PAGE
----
In the second exemplary embodiment of this invention shown in the fragmentary view of FIG. 2, a control spring 25 is arranged to act on the control piston 16' on the side opposite to the valve needle 2. The control spring 25 thus acts in the direction of the closing spring 14. The controlled pressure that is supplied into the chamber 23 through the control line 22 thus acts upon the control piston 16' on the side that is influenced by the spring 25. The control spring 25 and the regulated pressure thus operate in the same direction. In this manner the diameter of the control piston 16 can be held substantially smaller than in the first exemplary embodiment described hereinbefore. The elongated stop element 19 is thus arranged between the spring plate of the closing spring 14 and the control piston 16' and can be effectively connected with the piston.
In FIG. 2a, the chamber 23 is elongated and compensating spring 26 is adapted to serve as a variation of the exemplary embodiment of FIG. 2 to compensate for the mass of the control piston 16'.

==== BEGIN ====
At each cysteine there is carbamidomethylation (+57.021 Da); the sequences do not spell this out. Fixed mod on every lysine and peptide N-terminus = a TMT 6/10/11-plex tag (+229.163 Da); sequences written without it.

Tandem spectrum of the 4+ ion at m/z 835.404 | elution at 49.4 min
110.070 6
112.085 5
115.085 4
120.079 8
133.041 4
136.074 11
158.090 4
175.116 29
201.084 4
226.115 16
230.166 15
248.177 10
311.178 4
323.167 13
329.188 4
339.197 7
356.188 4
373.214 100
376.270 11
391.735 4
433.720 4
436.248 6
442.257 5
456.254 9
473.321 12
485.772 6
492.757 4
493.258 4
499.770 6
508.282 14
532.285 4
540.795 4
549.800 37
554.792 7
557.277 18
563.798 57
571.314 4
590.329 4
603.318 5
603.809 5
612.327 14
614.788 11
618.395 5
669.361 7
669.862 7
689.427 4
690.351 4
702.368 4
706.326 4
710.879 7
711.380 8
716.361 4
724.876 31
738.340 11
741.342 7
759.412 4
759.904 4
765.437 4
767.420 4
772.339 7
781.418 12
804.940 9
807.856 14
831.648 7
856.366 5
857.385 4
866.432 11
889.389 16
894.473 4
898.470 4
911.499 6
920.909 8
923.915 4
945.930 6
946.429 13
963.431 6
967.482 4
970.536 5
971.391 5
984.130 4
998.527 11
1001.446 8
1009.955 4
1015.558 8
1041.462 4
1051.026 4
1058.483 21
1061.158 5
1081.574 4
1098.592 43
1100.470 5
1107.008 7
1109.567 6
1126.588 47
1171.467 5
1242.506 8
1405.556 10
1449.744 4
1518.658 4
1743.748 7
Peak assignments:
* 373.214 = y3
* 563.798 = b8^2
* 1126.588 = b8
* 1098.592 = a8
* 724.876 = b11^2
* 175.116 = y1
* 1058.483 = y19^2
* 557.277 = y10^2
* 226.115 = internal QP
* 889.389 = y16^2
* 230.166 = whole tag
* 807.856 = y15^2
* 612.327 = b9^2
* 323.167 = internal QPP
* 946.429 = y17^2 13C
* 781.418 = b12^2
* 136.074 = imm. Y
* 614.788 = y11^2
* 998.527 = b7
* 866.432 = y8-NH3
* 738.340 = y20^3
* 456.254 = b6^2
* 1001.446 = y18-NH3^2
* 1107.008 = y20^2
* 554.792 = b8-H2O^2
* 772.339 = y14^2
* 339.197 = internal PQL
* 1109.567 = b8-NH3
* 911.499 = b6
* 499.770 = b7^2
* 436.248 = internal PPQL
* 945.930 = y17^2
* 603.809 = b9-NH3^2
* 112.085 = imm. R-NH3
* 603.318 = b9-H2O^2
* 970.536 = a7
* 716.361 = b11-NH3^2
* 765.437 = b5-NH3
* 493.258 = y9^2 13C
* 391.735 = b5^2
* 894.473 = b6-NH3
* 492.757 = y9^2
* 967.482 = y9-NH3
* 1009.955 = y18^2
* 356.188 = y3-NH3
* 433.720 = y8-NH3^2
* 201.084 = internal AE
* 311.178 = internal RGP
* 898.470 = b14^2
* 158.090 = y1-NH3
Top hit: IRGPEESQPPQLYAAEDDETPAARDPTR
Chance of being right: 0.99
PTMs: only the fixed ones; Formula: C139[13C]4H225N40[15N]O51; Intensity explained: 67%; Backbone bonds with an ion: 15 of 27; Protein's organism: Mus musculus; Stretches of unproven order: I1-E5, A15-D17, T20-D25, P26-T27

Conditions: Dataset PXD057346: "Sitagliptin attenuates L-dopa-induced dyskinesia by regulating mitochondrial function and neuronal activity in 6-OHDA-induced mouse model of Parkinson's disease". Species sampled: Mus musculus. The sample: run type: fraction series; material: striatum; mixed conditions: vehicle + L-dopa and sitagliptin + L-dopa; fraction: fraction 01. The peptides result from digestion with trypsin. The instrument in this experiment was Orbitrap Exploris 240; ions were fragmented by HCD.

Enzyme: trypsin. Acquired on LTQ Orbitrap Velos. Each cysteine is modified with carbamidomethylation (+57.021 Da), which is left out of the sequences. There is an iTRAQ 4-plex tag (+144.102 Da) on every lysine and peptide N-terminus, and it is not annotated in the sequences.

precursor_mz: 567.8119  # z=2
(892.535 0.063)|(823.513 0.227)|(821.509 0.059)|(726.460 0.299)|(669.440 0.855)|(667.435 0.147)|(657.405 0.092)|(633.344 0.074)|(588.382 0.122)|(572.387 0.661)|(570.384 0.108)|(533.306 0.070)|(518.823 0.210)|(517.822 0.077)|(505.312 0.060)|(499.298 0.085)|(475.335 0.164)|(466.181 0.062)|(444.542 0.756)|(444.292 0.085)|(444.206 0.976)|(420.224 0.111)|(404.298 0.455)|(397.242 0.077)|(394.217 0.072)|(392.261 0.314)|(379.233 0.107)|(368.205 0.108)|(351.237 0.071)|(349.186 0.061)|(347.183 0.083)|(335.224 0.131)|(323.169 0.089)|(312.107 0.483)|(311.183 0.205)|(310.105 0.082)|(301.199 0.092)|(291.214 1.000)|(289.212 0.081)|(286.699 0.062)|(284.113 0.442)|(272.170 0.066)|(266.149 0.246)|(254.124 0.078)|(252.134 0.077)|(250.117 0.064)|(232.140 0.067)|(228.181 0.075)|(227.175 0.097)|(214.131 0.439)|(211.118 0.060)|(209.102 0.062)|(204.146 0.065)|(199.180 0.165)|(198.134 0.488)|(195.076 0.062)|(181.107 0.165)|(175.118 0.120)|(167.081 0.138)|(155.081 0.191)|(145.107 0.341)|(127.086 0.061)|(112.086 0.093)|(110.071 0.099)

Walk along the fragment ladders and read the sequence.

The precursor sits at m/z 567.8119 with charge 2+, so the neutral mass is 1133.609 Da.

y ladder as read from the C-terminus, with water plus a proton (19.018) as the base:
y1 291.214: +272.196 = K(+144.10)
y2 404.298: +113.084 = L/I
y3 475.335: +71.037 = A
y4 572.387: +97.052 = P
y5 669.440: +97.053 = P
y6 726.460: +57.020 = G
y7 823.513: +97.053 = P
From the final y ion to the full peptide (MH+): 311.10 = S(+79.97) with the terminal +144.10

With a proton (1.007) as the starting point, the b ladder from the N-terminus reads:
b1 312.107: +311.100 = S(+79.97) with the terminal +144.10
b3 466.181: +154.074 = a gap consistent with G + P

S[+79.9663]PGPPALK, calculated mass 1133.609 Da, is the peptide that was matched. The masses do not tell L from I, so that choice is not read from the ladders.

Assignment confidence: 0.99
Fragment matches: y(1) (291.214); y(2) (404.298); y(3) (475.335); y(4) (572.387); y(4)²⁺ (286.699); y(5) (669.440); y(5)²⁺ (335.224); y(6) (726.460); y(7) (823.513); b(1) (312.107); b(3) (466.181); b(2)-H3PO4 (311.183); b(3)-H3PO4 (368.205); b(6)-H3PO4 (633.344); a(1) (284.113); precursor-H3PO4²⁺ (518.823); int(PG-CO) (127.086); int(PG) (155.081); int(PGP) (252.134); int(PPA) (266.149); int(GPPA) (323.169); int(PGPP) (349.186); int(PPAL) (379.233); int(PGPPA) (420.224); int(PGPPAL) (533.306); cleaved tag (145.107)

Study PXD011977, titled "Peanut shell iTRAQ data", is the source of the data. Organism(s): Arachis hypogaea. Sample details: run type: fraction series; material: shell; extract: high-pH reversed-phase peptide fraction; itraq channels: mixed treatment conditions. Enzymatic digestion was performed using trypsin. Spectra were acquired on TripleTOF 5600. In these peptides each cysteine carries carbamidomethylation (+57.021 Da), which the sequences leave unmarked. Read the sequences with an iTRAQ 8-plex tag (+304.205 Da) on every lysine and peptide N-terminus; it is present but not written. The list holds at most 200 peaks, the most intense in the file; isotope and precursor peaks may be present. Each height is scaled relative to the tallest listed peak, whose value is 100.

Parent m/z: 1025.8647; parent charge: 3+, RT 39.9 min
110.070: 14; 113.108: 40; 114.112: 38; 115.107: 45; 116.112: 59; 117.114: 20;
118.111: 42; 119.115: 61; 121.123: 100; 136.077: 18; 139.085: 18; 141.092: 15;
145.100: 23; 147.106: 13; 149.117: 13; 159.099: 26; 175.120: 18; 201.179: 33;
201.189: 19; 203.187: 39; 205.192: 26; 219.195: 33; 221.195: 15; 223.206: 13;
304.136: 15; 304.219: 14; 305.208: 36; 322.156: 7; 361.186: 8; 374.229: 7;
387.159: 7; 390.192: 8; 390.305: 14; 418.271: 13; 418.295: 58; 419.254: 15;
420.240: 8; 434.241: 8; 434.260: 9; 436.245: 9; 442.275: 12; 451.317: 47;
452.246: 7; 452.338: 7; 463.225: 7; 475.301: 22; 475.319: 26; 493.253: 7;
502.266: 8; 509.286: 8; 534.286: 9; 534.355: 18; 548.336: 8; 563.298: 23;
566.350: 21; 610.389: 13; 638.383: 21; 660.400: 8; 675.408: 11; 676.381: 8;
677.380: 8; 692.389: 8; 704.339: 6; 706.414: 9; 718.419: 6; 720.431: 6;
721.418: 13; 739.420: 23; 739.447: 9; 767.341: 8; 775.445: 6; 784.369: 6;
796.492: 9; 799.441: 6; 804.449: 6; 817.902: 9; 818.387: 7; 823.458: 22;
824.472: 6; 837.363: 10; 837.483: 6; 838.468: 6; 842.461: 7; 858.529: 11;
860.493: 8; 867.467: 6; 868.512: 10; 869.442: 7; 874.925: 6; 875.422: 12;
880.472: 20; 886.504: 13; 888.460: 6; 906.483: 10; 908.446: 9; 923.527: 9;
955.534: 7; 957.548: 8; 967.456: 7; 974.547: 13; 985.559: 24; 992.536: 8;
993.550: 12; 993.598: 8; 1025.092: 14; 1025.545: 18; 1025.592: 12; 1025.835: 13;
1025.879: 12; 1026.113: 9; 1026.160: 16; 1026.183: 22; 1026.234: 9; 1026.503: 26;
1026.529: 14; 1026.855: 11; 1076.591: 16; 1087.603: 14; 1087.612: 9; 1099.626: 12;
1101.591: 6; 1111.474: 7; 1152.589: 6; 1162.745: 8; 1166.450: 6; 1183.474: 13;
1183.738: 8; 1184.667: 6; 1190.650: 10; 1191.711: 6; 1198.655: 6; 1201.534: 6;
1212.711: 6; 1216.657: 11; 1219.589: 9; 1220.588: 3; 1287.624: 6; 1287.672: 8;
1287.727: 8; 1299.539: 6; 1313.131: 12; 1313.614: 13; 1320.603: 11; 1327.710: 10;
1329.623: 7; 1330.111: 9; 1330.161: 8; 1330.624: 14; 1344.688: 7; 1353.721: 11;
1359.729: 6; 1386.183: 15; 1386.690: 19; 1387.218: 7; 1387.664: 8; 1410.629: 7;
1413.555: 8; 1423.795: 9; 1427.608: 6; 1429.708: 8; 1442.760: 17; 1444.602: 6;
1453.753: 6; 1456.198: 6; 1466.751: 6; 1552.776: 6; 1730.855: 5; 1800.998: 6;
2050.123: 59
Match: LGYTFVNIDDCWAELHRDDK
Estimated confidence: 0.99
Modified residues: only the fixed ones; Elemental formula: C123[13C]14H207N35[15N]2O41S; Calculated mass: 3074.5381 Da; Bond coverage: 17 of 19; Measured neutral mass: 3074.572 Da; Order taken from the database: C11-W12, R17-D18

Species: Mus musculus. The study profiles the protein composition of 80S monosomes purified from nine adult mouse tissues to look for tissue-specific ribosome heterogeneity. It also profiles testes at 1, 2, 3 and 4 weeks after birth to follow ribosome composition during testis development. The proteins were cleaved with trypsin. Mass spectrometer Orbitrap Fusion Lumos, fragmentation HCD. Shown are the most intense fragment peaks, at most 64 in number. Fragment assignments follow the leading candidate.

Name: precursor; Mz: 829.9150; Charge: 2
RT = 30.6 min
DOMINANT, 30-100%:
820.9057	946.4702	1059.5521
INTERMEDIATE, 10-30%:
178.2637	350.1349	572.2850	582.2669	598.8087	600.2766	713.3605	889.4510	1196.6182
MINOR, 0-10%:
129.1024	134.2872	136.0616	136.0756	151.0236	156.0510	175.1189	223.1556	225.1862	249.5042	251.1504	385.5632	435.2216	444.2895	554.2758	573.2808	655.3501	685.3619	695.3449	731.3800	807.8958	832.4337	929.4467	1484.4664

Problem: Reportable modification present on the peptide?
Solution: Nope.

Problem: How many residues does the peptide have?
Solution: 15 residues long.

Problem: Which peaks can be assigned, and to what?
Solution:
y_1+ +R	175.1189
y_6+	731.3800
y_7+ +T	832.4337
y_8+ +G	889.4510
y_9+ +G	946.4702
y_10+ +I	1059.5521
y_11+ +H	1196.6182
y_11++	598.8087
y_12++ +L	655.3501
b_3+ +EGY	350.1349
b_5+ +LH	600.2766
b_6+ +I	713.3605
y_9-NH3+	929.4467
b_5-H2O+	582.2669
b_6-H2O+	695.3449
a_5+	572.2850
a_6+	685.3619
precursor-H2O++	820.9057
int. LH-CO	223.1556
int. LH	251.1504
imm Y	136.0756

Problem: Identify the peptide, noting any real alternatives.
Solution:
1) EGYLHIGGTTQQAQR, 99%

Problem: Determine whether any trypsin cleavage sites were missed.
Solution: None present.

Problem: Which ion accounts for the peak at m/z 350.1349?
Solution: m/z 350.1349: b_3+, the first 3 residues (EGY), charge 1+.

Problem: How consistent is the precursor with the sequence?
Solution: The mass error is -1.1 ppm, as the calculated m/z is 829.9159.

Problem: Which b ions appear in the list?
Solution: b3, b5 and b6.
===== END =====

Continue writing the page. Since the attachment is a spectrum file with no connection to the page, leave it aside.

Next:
It is, however, also conceivable that this additional spring 26 can serve not only to compensate for the mass, but additionally can function as a coupling spring for the control spring 25 and represents an additional spring force variation. Of course, it is also conceivable that the control piston 16' can be loaded by a means other than a spring, e.g., by the regulation of the control pressure applied to the piston on the side opposite to the valve needle 2. In both the first and second exemplary embodiments of this invention, there is a certain distance provided for between the elongated stop 19 and the spring supporting plate 13 when the fuel injection nozzle is closed, as shown.
In the third exemplary embodiment of this invention, as shown in FIG. 3, the valve needle 27 comprises a slender valve needle which is radially sealed and axially movable in a hollow valve needle 28. The hollow valve needle 28, which it will be noted telescopes the slender valve needle 27, is likewise axially movable and radially sealed in the nozzle body 1. The pressure line 11 leads directly into a pressure chamber 29 that is provided between the hollow needle 28 and the nozzle body 1. The valve needle 27 and the hollow valve needle 28 each have a conical sealing area 30,31 which cooperate with a valve seat 32 provided in the nozzle body 1. An intermediate chamber 33 having plural stages is provided between the valve needle 27 and the hollow needle 28 as a pressure chamber for the valve needle 27. The hollow needle 28 controls one or more injection openings 34 while the valve needle 27 controls the access to a blind bore 35 as well as one or more injection openings 36.